In her role at the Centre for Interprofessional Education, she has been involved in developing, implementing and evaluating a longitudinal, competency-based curriculum for over 3700 students in eleven health profession programs. This curriculum is designed to prepare students for interprofessional collaboration, a patient/client-centred model of service delivery where multiple healthcare providers from different professional backgrounds work together to provide high quality care. She has been instrumental in creating a number of innovative programs to encourage the development of collaborative competencies in students.

One of the Interprofessional Education programs, the Health Mentor Program, adapted from a similar program at Thomas Jefferson University, has made a significant impact on health care students. Here students from various professional programs are grouped with an individual from the community living with a chronic health challenge. Through a set of interviews, students learn first hand about the impact of these health challenges and experiences in the health care system. As well, they develop an understanding of issues related to [...] continue the story

Mandy Maresky

Mandy Maresky My son Aaron was diagnosed with Crohn’s disease at the tender age of 7. In 2009, shortly after my son’s diagnosis my family and I started Aaron’s Apple.

Parents of children with chronic illness are faced with the harsh reality that they are unable to control the illness that their child has been diagnosed. One of the options to ease the suffering of these children comes in the form of highly priced medical treatments. Some parents are fortunate enough to have medical insurance that will cover such high costs. However many are not so fortunate and simply don’t have the financial means to ease the intolerable pain that their child is experiencing.  Aaron’s Apple’s primary goal is to help families cope with overwhelming medical costs. As the costs of delivering healthcare rises, the ability of families to afford the appropriate and necessary healthcare diminishes. This places enormous stress upon families. In their time of need, Aaron’s Apple helps families pay for expensive medication and treatments.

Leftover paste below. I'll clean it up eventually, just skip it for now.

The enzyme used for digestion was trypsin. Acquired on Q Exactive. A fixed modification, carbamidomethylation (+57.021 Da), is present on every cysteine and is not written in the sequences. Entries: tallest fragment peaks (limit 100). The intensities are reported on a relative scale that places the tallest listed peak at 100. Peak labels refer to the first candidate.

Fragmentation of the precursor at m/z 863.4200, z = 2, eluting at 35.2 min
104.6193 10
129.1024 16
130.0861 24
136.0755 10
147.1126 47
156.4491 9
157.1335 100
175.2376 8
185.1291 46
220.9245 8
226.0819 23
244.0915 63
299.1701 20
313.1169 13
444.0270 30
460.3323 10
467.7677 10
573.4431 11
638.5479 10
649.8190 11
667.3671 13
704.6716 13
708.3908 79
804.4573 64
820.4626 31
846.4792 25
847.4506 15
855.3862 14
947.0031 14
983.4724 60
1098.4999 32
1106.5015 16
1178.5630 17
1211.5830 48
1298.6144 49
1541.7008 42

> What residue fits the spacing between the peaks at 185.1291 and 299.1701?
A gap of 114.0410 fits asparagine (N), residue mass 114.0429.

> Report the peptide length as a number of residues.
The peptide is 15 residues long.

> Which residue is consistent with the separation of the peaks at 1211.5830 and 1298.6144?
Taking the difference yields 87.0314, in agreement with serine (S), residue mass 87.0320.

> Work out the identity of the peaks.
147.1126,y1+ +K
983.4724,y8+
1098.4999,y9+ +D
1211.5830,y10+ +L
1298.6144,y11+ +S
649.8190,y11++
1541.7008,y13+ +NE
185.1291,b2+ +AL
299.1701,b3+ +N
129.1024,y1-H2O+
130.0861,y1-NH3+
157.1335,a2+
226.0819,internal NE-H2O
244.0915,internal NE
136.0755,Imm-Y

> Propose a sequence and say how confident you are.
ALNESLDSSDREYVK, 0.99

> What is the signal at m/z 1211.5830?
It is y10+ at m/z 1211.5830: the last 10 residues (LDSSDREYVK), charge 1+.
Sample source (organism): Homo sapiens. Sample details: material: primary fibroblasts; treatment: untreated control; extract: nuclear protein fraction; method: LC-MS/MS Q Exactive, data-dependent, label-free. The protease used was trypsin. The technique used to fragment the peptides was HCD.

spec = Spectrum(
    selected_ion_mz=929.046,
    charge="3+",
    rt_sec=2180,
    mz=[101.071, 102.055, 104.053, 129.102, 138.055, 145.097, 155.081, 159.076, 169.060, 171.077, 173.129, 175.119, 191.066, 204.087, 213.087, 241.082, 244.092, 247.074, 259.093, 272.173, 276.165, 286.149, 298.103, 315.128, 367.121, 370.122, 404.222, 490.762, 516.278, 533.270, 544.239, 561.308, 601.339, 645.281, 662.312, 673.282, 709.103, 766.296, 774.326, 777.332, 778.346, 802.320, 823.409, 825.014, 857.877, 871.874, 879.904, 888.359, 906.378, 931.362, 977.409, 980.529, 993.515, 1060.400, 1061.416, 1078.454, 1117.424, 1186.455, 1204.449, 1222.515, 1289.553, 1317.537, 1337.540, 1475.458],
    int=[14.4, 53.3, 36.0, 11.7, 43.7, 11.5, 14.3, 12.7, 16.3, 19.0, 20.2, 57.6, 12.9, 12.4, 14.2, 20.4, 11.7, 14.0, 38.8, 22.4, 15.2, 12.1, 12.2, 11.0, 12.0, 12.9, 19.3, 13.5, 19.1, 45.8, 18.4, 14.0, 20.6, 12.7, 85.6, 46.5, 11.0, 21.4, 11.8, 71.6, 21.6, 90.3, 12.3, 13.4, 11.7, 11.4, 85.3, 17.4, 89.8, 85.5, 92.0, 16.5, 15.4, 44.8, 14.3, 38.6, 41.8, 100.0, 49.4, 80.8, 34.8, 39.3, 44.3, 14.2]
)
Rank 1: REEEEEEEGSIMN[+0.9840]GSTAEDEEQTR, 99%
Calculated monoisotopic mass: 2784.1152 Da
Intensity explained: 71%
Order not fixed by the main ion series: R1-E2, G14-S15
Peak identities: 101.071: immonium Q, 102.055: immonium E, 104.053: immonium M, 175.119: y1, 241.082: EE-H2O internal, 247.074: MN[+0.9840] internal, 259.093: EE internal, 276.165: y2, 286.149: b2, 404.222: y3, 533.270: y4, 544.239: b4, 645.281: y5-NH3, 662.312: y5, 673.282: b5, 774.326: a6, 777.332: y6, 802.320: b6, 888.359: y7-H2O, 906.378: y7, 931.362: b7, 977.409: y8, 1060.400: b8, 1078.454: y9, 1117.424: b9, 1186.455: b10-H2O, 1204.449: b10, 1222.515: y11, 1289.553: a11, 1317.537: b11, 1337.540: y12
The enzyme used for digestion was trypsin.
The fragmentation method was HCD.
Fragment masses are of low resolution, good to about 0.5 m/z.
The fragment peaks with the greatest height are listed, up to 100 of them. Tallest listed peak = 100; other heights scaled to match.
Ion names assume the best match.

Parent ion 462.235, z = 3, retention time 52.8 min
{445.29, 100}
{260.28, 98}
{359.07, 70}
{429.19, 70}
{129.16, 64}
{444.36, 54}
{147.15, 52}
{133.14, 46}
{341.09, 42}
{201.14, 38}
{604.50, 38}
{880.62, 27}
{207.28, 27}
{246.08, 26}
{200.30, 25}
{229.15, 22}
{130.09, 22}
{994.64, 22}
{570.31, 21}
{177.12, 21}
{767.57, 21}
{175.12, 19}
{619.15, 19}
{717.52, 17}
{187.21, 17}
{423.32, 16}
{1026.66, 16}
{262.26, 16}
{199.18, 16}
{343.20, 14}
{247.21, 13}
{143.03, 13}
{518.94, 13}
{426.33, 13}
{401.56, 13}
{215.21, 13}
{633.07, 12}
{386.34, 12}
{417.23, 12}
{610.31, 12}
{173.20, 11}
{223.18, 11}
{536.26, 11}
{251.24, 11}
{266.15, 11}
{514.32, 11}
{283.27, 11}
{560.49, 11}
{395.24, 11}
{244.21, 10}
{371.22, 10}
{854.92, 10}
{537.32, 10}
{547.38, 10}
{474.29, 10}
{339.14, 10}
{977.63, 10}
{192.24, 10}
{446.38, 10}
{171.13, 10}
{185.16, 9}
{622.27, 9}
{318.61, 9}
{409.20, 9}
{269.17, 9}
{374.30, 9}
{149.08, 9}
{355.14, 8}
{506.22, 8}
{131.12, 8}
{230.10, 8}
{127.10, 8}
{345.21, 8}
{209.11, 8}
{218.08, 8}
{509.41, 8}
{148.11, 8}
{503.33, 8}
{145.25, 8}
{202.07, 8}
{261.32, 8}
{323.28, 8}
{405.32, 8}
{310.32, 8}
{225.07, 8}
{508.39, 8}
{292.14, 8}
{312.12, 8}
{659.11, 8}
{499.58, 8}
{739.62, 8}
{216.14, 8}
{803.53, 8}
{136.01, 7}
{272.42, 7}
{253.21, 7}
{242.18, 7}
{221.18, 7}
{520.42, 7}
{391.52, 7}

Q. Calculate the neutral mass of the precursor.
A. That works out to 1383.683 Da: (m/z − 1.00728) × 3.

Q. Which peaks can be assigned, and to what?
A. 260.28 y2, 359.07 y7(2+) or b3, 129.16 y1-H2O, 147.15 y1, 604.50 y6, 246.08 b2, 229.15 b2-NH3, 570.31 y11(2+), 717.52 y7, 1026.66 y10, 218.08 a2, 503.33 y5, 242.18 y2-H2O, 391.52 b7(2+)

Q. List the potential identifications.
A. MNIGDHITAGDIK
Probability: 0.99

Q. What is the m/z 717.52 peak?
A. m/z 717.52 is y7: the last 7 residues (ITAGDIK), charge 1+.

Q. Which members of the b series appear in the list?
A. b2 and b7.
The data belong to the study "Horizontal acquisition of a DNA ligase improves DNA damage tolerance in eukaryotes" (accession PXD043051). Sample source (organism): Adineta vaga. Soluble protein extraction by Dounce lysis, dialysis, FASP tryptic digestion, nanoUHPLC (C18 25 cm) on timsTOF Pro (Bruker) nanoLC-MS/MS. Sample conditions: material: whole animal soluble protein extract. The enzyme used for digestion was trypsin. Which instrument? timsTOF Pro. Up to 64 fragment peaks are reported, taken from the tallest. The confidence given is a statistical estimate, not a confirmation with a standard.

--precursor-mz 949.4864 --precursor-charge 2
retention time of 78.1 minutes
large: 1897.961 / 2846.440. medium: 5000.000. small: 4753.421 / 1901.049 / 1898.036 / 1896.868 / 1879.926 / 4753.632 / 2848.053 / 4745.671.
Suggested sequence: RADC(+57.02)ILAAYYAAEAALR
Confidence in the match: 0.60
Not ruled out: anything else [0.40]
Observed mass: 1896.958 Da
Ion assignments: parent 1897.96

Aaron’s Apple has raised over $400,000 in it’s short existence, and amazingly has helped 20 families gain access to unaffordable medications. In addition, in 2013 Aaron’s Apple donated $50,000 to the Aaron’s Apple Amenities fund, administered by [...] continue the story

Christine Jonas-Simpson

Christine Jonas-Simpson I watched the tears drop from my nurses’ eyes as they gently took my blood and when they hugged me goodbye at the end of their shifts. My sweet curly red-haired son died and was born still after his cord knotted when I was 37 and a half weeks pregnant – he was nearly 6 pounds. My nurses and family remained by my side, the specialist who induced me followed up on his day off and my family doctors cried with me at home.

I was deeply moved and comforted by my caregivers’ expressions of grief. While I was living my worst nightmare I could not help but wonder what it was like for my healthcare colleagues to grieve and bear witness to our devastating loss. As a nurse I experienced grief of my own patients as well as identified with their families’ losses – these moments transformed me.

When my son died in 2001, I could not find research on nurses’ experiences of grieving when a baby dies and how this changed them. Healthcare professional grief was and continues to be hidden and not often discussed. Given I was a nurse and a researcher, I decided to invite my colleagues [...] continue the story